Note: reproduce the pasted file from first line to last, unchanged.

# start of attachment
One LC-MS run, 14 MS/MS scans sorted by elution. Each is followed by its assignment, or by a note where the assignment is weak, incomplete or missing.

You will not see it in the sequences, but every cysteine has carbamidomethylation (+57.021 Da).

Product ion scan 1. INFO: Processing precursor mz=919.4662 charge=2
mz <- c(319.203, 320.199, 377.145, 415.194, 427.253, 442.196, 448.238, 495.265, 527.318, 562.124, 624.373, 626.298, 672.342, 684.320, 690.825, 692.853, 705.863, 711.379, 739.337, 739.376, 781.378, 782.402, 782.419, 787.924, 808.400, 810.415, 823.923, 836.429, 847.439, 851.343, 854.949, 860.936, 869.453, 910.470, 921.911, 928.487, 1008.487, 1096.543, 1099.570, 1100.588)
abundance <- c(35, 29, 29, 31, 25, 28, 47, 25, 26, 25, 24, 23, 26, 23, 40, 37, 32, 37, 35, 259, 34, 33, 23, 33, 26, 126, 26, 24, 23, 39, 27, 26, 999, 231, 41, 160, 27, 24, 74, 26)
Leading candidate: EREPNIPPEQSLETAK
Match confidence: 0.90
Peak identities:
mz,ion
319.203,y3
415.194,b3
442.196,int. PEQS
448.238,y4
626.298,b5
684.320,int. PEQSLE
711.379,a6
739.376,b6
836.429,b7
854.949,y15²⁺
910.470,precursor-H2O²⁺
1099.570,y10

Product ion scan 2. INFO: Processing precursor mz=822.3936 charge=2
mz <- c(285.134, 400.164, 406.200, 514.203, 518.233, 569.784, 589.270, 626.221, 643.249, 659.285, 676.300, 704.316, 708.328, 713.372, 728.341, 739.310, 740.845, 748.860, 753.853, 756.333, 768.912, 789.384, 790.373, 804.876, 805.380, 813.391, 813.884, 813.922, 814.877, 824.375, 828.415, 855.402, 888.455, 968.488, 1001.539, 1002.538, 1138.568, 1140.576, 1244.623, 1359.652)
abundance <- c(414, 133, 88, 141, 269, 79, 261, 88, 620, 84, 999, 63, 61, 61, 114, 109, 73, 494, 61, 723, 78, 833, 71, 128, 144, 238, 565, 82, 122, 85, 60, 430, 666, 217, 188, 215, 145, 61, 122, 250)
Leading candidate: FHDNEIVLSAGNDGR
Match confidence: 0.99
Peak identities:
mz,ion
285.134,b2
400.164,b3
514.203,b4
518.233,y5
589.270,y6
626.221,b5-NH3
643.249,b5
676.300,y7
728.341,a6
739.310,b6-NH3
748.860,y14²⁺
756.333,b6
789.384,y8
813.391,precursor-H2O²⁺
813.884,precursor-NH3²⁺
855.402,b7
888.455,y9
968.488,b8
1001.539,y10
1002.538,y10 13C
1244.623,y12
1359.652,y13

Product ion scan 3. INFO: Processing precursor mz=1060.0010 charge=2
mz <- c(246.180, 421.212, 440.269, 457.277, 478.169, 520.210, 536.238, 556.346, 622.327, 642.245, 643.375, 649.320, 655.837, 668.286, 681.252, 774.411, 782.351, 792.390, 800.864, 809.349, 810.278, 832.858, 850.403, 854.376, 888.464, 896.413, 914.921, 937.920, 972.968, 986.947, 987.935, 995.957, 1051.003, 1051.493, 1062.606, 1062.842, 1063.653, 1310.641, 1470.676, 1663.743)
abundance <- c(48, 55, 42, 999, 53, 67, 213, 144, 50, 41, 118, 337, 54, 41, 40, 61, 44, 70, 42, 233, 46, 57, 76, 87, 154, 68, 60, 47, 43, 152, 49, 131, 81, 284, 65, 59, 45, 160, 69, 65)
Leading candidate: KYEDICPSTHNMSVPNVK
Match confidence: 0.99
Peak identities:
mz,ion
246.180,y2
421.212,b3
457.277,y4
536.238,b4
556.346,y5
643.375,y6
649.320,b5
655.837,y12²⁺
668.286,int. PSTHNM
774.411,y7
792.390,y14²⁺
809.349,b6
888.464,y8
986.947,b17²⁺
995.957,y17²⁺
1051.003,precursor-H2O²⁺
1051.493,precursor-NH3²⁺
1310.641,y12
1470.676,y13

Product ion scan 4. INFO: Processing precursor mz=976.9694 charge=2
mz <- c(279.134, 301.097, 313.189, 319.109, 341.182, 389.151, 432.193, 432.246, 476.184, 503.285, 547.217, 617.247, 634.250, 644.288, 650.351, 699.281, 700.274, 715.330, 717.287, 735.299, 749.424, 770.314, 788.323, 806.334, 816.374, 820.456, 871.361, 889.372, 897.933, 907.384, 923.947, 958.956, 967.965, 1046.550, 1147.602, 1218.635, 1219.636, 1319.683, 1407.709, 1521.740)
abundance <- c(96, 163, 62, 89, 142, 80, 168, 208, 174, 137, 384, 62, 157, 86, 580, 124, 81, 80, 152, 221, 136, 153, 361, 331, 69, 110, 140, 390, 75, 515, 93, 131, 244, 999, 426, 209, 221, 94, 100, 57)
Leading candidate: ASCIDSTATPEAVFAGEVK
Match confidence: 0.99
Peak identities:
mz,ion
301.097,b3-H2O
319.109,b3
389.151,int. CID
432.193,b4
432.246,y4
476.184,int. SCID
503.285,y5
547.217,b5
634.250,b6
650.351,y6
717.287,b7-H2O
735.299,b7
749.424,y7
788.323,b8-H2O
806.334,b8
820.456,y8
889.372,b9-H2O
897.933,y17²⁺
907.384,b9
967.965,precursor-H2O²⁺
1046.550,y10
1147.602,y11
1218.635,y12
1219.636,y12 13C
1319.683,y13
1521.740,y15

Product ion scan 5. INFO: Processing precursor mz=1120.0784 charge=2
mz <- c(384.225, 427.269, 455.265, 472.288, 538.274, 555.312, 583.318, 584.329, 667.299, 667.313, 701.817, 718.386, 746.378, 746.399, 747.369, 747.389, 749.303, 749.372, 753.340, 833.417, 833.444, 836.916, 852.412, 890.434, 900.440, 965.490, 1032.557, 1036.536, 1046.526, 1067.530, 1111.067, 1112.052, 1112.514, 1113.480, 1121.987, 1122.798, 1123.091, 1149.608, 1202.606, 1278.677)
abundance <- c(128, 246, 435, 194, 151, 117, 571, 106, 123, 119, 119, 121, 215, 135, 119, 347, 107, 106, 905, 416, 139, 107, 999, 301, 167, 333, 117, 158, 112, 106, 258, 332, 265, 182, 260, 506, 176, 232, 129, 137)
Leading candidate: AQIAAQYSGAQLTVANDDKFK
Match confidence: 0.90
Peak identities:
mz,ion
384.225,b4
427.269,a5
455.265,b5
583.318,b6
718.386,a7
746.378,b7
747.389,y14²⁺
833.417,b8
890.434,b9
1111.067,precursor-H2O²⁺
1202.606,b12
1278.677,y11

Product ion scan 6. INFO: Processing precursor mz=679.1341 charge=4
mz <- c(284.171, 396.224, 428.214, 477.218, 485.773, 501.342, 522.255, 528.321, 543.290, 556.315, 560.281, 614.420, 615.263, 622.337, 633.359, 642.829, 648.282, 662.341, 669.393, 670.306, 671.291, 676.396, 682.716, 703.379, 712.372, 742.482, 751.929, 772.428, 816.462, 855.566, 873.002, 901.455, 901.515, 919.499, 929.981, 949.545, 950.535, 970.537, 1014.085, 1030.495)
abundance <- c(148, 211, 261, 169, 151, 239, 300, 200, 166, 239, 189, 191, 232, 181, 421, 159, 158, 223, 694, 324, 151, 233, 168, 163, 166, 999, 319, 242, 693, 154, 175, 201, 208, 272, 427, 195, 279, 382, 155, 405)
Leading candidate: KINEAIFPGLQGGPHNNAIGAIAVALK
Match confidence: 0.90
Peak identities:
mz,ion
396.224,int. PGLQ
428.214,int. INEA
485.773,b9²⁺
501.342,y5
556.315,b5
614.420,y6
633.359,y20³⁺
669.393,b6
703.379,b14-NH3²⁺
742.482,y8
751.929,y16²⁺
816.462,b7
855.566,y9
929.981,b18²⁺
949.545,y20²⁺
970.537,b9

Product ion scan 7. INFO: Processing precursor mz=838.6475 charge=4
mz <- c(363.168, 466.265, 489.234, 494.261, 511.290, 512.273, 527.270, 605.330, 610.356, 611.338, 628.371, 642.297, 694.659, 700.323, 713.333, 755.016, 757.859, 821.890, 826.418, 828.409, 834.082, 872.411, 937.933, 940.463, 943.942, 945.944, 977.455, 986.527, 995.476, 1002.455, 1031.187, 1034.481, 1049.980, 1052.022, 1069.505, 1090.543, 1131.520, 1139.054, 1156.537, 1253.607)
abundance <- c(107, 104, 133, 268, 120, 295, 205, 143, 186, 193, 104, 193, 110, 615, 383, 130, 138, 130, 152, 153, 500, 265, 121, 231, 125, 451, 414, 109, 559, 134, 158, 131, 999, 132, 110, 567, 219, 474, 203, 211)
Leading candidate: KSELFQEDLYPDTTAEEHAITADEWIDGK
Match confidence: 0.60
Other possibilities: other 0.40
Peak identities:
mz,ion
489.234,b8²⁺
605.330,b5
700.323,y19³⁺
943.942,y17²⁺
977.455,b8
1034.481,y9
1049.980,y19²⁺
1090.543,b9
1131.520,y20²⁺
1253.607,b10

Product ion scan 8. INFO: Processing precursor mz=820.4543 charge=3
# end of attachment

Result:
One LC-MS run, 14 MS/MS scans sorted by elution. Each is followed by its assignment, or by a note where the assignment is weak, incomplete or missing.

You will not see it in the sequences, but every cysteine has carbamidomethylation (+57.021 Da).

Product ion scan 1. INFO: Processing precursor mz=919.4662 charge=2
mz <- c(319.203, 320.199, 377.145, 415.194, 427.253, 442.196, 448.238, 495.265, 527.318, 562.124, 624.373, 626.298, 672.342, 684.320, 690.825, 692.853, 705.863, 711.379, 739.337, 739.376, 781.378, 782.402, 782.419, 787.924, 808.400, 810.415, 823.923, 836.429, 847.439, 851.343, 854.949, 860.936, 869.453, 910.470, 921.911, 928.487, 1008.487, 1096.543, 1099.570, 1100.588)
abundance <- c(35, 29, 29, 31, 25, 28, 47, 25, 26, 25, 24, 23, 26, 23, 40, 37, 32, 37, 35, 259, 34, 33, 23, 33, 26, 126, 26, 24, 23, 39, 27, 26, 999, 231, 41, 160, 27, 24, 74, 26)
Leading candidate: EREPNIPPEQSLETAK
Match confidence: 0.90
Peak identities:
mz,ion
319.203,y3
415.194,b3
442.196,int. PEQS
448.238,y4
626.298,b5
684.320,int. PEQSLE
711.379,a6
739.376,b6
836.429,b7
854.949,y15²⁺
910.470,precursor-H2O²⁺
1099.570,y10

Product ion scan 2. INFO: Processing precursor mz=822.3936 charge=2
mz <- c(285.134, 400.164, 406.200, 514.203, 518.233, 569.784, 589.270, 626.221, 643.249, 659.285, 676.300, 704.316, 708.328, 713.372, 728.341, 739.310, 740.845, 748.860, 753.853, 756.333, 768.912, 789.384, 790.373, 804.876, 805.380, 813.391, 813.884, 813.922, 814.877, 824.375, 828.415, 855.402, 888.455, 968.488, 1001.539, 1002.538, 1138.568, 1140.576, 1244.623, 1359.652)
abundance <- c(414, 133, 88, 141, 269, 79, 261, 88, 620, 84, 999, 63, 61, 61, 114, 109, 73, 494, 61, 723, 78, 833, 71, 128, 144, 238, 565, 82, 122, 85, 60, 430, 666, 217, 188, 215, 145, 61, 122, 250)
Leading candidate: FHDNEIVLSAGNDGR
Match confidence: 0.99
Peak identities:
mz,ion
285.134,b2
400.164,b3
514.203,b4
518.233,y5
589.270,y6
626.221,b5-NH3
643.249,b5
676.300,y7
728.341,a6
739.310,b6-NH3
748.860,y14²⁺
756.333,b6
789.384,y8
813.391,precursor-H2O²⁺
813.884,precursor-NH3²⁺
855.402,b7
888.455,y9
968.488,b8
1001.539,y10
1002.538,y10 13C
1244.623,y12
1359.652,y13

Product ion scan 3. INFO: Processing precursor mz=1060.0010 charge=2
mz <- c(246.180, 421.212, 440.269, 457.277, 478.169, 520.210, 536.238, 556.346, 622.327, 642.245, 643.375, 649.320, 655.837, 668.286, 681.252, 774.411, 782.351, 792.390, 800.864, 809.349, 810.278, 832.858, 850.403, 854.376, 888.464, 896.413, 914.921, 937.920, 972.968, 986.947, 987.935, 995.957, 1051.003, 1051.493, 1062.606, 1062.842, 1063.653, 1310.641, 1470.676, 1663.743)
abundance <- c(48, 55, 42, 999, 53, 67, 213, 144, 50, 41, 118, 337, 54, 41, 40, 61, 44, 70, 42, 233, 46, 57, 76, 87, 154, 68, 60, 47, 43, 152, 49, 131, 81, 284, 65, 59, 45, 160, 69, 65)
Leading candidate: KYEDICPSTHNMSVPNVK
Match confidence: 0.99
Peak identities:
mz,ion
246.180,y2
421.212,b3
457.277,y4
536.238,b4
556.346,y5
643.375,y6
649.320,b5
655.837,y12²⁺
668.286,int. PSTHNM
774.411,y7
792.390,y14²⁺
809.349,b6
888.464,y8
986.947,b17²⁺
995.957,y17²⁺
1051.003,precursor-H2O²⁺
1051.493,precursor-NH3²⁺
1310.641,y12
1470.676,y13

Product ion scan 4. INFO: Processing precursor mz=976.9694 charge=2
mz <- c(279.134, 301.097, 313.189, 319.109, 341.182, 389.151, 432.193, 432.246, 476.184, 503.285, 547.217, 617.247, 634.250, 644.288, 650.351, 699.281, 700.274, 715.330, 717.287, 735.299, 749.424, 770.314, 788.323, 806.334, 816.374, 820.456, 871.361, 889.372, 897.933, 907.384, 923.947, 958.956, 967.965, 1046.550, 1147.602, 1218.635, 1219.636, 1319.683, 1407.709, 1521.740)
abundance <- c(96, 163, 62, 89, 142, 80, 168, 208, 174, 137, 384, 62, 157, 86, 580, 124, 81, 80, 152, 221, 136, 153, 361, 331, 69, 110, 140, 390, 75, 515, 93, 131, 244, 999, 426, 209, 221, 94, 100, 57)
Leading candidate: ASCIDSTATPEAVFAGEVK
Match confidence: 0.99
Peak identities:
mz,ion
301.097,b3-H2O
319.109,b3
389.151,int. CID
432.193,b4
432.246,y4
476.184,int. SCID
503.285,y5
547.217,b5
634.250,b6
650.351,y6
717.287,b7-H2O
735.299,b7
749.424,y7
788.323,b8-H2O
806.334,b8
820.456,y8
889.372,b9-H2O
897.933,y17²⁺
907.384,b9
967.965,precursor-H2O²⁺
1046.550,y10
1147.602,y11
1218.635,y12
1219.636,y12 13C
1319.683,y13
1521.740,y15

Product ion scan 5. INFO: Processing precursor mz=1120.0784 charge=2
mz <- c(384.225, 427.269, 455.265, 472.288, 538.274, 555.312, 583.318, 584.329, 667.299, 667.313, 701.817, 718.386, 746.378, 746.399, 747.369, 747.389, 749.303, 749.372, 753.340, 833.417, 833.444, 836.916, 852.412, 890.434, 900.440, 965.490, 1032.557, 1036.536, 1046.526, 1067.530, 1111.067, 1112.052, 1112.514, 1113.480, 1121.987, 1122.798, 1123.091, 1149.608, 1202.606, 1278.677)
abundance <- c(128, 246, 435, 194, 151, 117, 571, 106, 123, 119, 119, 121, 215, 135, 119, 347, 107, 106, 905, 416, 139, 107, 999, 301, 167, 333, 117, 158, 112, 106, 258, 332, 265, 182, 260, 506, 176, 232, 129, 137)
Leading candidate: AQIAAQYSGAQLTVANDDKFK
Match confidence: 0.90
Peak identities:
mz,ion
384.225,b4
427.269,a5
455.265,b5
583.318,b6
718.386,a7
746.378,b7
747.389,y14²⁺
833.417,b8
890.434,b9
1111.067,precursor-H2O²⁺
1202.606,b12
1278.677,y11

Product ion scan 6. INFO: Processing precursor mz=679.1341 charge=4
mz <- c(284.171, 396.224, 428.214, 477.218, 485.773, 501.342, 522.255, 528.321, 543.290, 556.315, 560.281, 614.420, 615.263, 622.337, 633.359, 642.829, 648.282, 662.341, 669.393, 670.306, 671.291, 676.396, 682.716, 703.379, 712.372, 742.482, 751.929, 772.428, 816.462, 855.566, 873.002, 901.455, 901.515, 919.499, 929.981, 949.545, 950.535, 970.537, 1014.085, 1030.495)
abundance <- c(148, 211, 261, 169, 151, 239, 300, 200, 166, 239, 189, 191, 232, 181, 421, 159, 158, 223, 694, 324, 151, 233, 168, 163, 166, 999, 319, 242, 693, 154, 175, 201, 208, 272, 427, 195, 279, 382, 155, 405)
Leading candidate: KINEAIFPGLQGGPHNNAIGAIAVALK
Match confidence: 0.90
Peak identities:
mz,ion
396.224,int. PGLQ
428.214,int. INEA
485.773,b9²⁺
501.342,y5
556.315,b5
614.420,y6
633.359,y20³⁺
669.393,b6
703.379,b14-NH3²⁺
742.482,y8
751.929,y16²⁺
816.462,b7
855.566,y9
929.981,b18²⁺
949.545,y20²⁺
970.537,b9

Product ion scan 7. INFO: Processing precursor mz=838.6475 charge=4
mz <- c(363.168, 466.265, 489.234, 494.261, 511.290, 512.273, 527.270, 605.330, 610.356, 611.338, 628.371, 642.297, 694.659, 700.323, 713.333, 755.016, 757.859, 821.890, 826.418, 828.409, 834.082, 872.411, 937.933, 940.463, 943.942, 945.944, 977.455, 986.527, 995.476, 1002.455, 1031.187, 1034.481, 1049.980, 1052.022, 1069.505, 1090.543, 1131.520, 1139.054, 1156.537, 1253.607)
abundance <- c(107, 104, 133, 268, 120, 295, 205, 143, 186, 193, 104, 193, 110, 615, 383, 130, 138, 130, 152, 153, 500, 265, 121, 231, 125, 451, 414, 109, 559, 134, 158, 131, 999, 132, 110, 567, 219, 474, 203, 211)
Leading candidate: KSELFQEDLYPDTTAEEHAITADEWIDGK
Match confidence: 0.60
Other possibilities: other 0.40
Peak identities:
mz,ion
489.234,b8²⁺
605.330,b5
700.323,y19³⁺
943.942,y17²⁺
977.455,b8
1034.481,y9
1049.980,y19²⁺
1090.543,b9
1131.520,y20²⁺
1253.607,b10

Product ion scan 8. INFO: Processing precursor mz=820.4543 charge=3